As a freelance writer, I’ve recently been thinking of how I will offer holiday promotion services this year, which reminded me that one of my favorite holidays is coming up. This Saturday, September 19th is International Talk Like a Pirate Day.
How do you celebrate International Talk Like a Pirate Day? I don’t know. Maybe sing “What Shall We Do With the Drunken Sailor” while swigging Captain Morgan rum.
No. I mean you can, but remember it’s all in the language.
A couple of years ago I worked with a cousin on editing a novel he was writing. In doing so, (he and) I got a little more immersed in the characters in the book than we (I) should have. The book centered around Irish characters. So, not pirates but a similar etymology. I never said “shiver me timbers” mostly because I don’t know what the hell that means anyway. And I’d never call anyone “matey” on purpose. But in discussing the book with my cousin, when I’d answer in the affirmative instead of “yes” I’d say “aye” to him. Instead of “no” I’d say “nay.” When we got stuck on a plot line, to express frustration, I’d say “arrrrgh!”
I’ve long been a fan of old-timey language. For instance I like to say that something is “nigh” when it is nearby or coming soon. And to draw attention to that something, I may exclaim “Lo!” Conversely when I am about to rush off somewhere, I may say I’ll “hie” to that location.
It’s fun. And I’ve been doing it for so long that some of it has become totally natural to me. Maybe not to those having a conversation with me.
It’s just one shining example of how a little bit of each project I do stays with me, perhaps even becomes a part of me. It’s what happens when you are a writer and you do work that means something to you. That doesn’t mean that when I write for you, some Irish slang is going to show up in my work. I can’t control it. What it means is when I go to work for you, if you sit down with me a year later, you just may recognize some aspect of our project bubbling to the surface.
I hope it does. It’s undeniable evidence that I connected with my work.
“Brainstorm” sounds like a hipster word to me. I don’t really know why I think that but I stand by it. It turns out the term was in the dictionary at least a century ago.
Then, the definition of “brainstorm” was “a sudden and severe attack of mental illness”, “a temporary loss of reason” or “a serious error in judgement.” In fact the Oxford Dictionary still supplies those as alternate definitions. These days, a brainstorm holds connotations of something more positive, creative and constructive, usually a group discussion designed to generate ideas.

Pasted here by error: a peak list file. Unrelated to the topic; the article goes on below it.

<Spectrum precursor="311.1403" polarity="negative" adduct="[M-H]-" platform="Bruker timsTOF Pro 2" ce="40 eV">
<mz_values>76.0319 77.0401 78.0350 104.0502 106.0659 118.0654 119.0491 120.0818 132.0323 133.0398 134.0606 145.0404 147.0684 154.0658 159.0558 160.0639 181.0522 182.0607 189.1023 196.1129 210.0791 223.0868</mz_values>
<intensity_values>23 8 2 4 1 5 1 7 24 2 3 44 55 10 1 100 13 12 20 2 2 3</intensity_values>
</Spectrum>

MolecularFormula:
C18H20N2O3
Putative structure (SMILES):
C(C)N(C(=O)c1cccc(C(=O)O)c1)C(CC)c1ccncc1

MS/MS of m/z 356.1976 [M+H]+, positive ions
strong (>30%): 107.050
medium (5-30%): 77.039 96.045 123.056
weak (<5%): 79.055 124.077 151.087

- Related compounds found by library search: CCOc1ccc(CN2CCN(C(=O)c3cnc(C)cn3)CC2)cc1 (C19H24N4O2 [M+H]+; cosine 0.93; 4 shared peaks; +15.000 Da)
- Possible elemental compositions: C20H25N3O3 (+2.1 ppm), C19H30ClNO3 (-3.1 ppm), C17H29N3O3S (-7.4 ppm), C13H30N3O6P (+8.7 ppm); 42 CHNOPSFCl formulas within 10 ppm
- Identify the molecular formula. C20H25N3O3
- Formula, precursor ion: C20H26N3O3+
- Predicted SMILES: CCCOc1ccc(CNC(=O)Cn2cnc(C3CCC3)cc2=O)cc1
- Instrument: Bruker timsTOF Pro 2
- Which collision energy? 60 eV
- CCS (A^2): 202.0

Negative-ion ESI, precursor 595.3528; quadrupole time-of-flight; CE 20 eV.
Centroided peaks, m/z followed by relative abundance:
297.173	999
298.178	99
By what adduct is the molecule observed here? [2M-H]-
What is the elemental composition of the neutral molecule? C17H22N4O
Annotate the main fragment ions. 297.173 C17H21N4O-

It isn’t group hysteria though.
Funny though, when someone has an idea that they want to lay on you that is new and unique, and maybe even a bit unorthodox, they’ll probably – perhaps self-deprecatingly – present it as a “crazy idea.”
These are usually the best ideas, probably because they were the result of the person doing a little bit of brainstorming on their own. I’m not saying that every “crazy idea” is a great one. Many of them are just…well, loony ideas. But a really good idea is very likely at some point considered by someone as a “crazy” one. Everything that has never been done before looks crazy to someone. But a lot of things that have never been done before are exactly what a lot of people have been waiting for, maybe without ever knowing it.
You’ve heard that song that goes “what the world needs now is love, sweet love” right? Well what the world may need now is “crazy ideas.” Maybe we need risk-takers. To say we need a “paradigm shift” is a cliche, hyperbolic platitude. Like when people say society needs “change” but without offering any particular plan. Maybe it even sounds like a crazy idea.
So it’s probably worth looking into.
It seems like I have always been writing, my whole life, in one form or another. There was a period in my life (my teens and early twenties) when I wrote “songs”. I started out writing rap songs, then when I moved away from my collaborator and best friend, I drifted off into writing what I heard in my head as rock “songs”.
What’s with the quotes?
Well, I never really mastered any musical instrument, and never bothered to work on anything digital, so the words I wrote were only ever songs inside my brain.
My passion is for words. Making them click. Making the message come through in a provocative (call to action) or at least amusing way.
I am a writer.
But that is not a limitation. If someone has illustrations for a book and needs something written, or if they have an idea but are just really good at the business end of getting it published, fine. I am their man. There is nothing wrong with being a piece of the puzzle in the creative process. It can really be inspiring and motivating. If you’ve ever watched the TV show Songland, you may know what I mean.
I am just a writer of words. And that’s okay.
I could have done something with my “songs” — I could have collaborated with some musicians. I didn’t, but I could have. I moved on to the various other, more productive phases of my writing career that you’ve already read about if you’ve followed this blog.
But the point is always, always know the value of the piece of the creative puzzle that you have to offer. It could be the piece someone else is looking for in their own puzzle.